Hacking group find link between unused UK government IP address and ISIS twitter accounts
16/12/2015: Hackers have claimed to have discovered a number of IP addresses linked to the Department of Work and Pensions being used by ISIS to run a number of social network accounts.
Hacking group VandaSec passed on the details to the Daily Mirror. The group uncovered evidence that at least three terrorist-supporting Twitter accounts can be traced back to IP addresses connected with the department headed by Tory MP Iain Duncan Smith. At the time, the DWP denied owning the IP addresses associated with the accounts.
The UK government later admitted that it had sold a large number of IP addresses that it owned to Saudi Telecom, but didn’t reveal how much it had made from the deal.
The Cabinet Office spokesman told the Mirror the government has “sold a number of these addresses to telecoms companies both in the UK and internationally to allow their customers to connect to the internet.”
11/12/2015: Anonymous has started a campaign of trolling against ISIS today as part of its ongoing “war” against the terror group.
The hacker group announced the “day of rage” earlier this week in a posting on Ghostbin. It has encouraged internet users to ridicule ISIS via social media by posting mocking photos of the group.
“They thrive off of fear, they hope that by their actions they can silence all of us and get us to just lay low and hide in fear,” said Anonymous.
“But what many forget – and even they do – is that there are many more people in the world against them than for them. And that is the goal of this mass uprising, on December 11th we will show them that we are not afraid, we will not just hide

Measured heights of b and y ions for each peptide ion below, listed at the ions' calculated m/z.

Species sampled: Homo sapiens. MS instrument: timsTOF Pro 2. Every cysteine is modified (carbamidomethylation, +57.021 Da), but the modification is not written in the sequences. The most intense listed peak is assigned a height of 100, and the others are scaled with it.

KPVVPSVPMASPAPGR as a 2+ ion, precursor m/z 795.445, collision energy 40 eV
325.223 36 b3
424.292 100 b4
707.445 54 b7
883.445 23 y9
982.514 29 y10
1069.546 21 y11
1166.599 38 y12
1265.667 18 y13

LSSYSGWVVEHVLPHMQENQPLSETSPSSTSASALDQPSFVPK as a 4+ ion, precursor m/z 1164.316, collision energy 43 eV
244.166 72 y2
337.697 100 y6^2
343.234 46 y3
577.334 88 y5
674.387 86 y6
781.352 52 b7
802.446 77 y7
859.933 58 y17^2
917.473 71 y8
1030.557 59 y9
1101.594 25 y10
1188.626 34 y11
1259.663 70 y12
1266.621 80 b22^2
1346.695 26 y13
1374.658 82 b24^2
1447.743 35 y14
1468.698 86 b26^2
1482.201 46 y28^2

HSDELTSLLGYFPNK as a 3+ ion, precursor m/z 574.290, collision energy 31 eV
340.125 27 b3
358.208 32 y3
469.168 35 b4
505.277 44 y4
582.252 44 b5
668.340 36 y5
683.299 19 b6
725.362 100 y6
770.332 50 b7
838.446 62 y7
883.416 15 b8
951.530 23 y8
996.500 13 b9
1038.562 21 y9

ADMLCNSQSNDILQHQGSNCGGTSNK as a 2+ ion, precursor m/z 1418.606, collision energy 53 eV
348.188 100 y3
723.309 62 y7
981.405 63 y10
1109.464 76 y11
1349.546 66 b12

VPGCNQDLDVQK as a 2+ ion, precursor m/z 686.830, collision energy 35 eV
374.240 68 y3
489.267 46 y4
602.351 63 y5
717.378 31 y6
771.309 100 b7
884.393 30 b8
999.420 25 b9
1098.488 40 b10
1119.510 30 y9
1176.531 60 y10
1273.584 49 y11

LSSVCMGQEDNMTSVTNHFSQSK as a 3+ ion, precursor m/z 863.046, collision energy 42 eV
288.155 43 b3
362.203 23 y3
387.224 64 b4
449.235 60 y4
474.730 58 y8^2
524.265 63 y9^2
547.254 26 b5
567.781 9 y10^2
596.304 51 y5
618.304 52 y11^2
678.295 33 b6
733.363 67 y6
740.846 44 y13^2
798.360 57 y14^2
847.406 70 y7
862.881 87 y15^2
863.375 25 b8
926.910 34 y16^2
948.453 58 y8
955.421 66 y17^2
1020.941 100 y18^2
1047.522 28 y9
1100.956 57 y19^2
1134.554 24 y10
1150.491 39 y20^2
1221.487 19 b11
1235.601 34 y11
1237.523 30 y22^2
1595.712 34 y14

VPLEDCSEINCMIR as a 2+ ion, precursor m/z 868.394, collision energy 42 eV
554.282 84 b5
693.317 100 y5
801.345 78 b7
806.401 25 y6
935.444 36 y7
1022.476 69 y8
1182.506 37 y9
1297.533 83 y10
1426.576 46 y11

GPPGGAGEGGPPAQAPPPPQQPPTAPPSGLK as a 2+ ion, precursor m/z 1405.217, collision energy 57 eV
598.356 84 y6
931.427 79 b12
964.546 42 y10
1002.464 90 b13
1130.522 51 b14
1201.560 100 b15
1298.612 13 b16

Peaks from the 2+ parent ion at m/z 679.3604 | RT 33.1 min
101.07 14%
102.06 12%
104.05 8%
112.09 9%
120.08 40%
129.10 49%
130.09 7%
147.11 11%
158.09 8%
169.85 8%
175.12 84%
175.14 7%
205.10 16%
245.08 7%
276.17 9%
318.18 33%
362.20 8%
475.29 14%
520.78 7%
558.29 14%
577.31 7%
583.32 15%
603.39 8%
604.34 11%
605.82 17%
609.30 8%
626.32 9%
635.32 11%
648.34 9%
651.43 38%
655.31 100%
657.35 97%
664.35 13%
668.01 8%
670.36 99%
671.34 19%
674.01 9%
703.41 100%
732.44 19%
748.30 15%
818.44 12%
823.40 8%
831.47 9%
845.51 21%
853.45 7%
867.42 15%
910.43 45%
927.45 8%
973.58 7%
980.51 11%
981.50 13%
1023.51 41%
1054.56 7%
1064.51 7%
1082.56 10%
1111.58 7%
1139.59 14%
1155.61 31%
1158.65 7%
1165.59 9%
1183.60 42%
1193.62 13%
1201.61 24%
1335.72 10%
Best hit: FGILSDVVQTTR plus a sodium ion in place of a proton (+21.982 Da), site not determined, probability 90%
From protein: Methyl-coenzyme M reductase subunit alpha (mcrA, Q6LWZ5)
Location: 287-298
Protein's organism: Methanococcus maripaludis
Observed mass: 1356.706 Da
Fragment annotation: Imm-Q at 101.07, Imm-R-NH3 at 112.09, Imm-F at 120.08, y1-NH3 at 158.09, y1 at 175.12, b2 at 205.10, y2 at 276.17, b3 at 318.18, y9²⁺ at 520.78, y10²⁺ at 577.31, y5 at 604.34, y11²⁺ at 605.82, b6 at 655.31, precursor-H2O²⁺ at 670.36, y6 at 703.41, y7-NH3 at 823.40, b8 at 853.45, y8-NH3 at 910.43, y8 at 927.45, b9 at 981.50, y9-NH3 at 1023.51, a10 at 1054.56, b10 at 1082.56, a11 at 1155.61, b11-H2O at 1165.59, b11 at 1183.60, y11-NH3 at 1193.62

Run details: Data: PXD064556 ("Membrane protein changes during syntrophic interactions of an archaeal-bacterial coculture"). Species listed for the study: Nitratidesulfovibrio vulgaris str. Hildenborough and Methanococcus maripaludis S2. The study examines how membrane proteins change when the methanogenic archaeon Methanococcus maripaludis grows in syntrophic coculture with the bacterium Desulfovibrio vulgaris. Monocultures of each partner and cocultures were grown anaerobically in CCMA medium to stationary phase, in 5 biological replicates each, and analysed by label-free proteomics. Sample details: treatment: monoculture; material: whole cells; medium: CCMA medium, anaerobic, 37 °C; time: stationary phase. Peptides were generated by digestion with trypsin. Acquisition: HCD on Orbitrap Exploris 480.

in our fear, we are the majority and with our strength in numbers we can make a real difference,” it added.
The hackers have said that people should use the hashtags #Deash and #Deashbags when making derogatory postings about ISIS.
08/12/2015: Hackers have uncovered a hidden Android app used by ISIS to spread propaganda videos.
The app comes from the Amaq News Agency, a distribution channel used by terrorists to spread recruitment and propaganda messages.
It featured videos of beheadings and speeches from key ISIS leaders, as well as offering translations in multiple languages.
The software – which is not available through google Play and must instead be manually installed – was discovered by the Ghost Security Group (GSG)while searching for ISIS-related sites.
The group describes itself as a “counter-terrorism network that combats extremism on the digital front lines of today using the internet and social media as a weapon”.
While GSG was initially formed by Anonymous members as a splinter group, it actually has a far more organised structure than its forebear, with clearly-divided hierarchies within its ranks.
It also has partnerships with military movements like the Iraqi Peshmerga and has previously worked with organisations like the CIA.
Other ‘hacktivist’ groups like GhostSec are calling for traditional security forces to become much more involved in the cyberwar against ISIS.
Not to be confused with GSG, GhostSec is a collective much more closely aligned with Anonymous, although with similar aims to GSG.
In a recent interview with Sky News, individuals claiming to be GhostSec members Comedi, Ransacker and TorReaper appealed for help in the fight against online terrorism.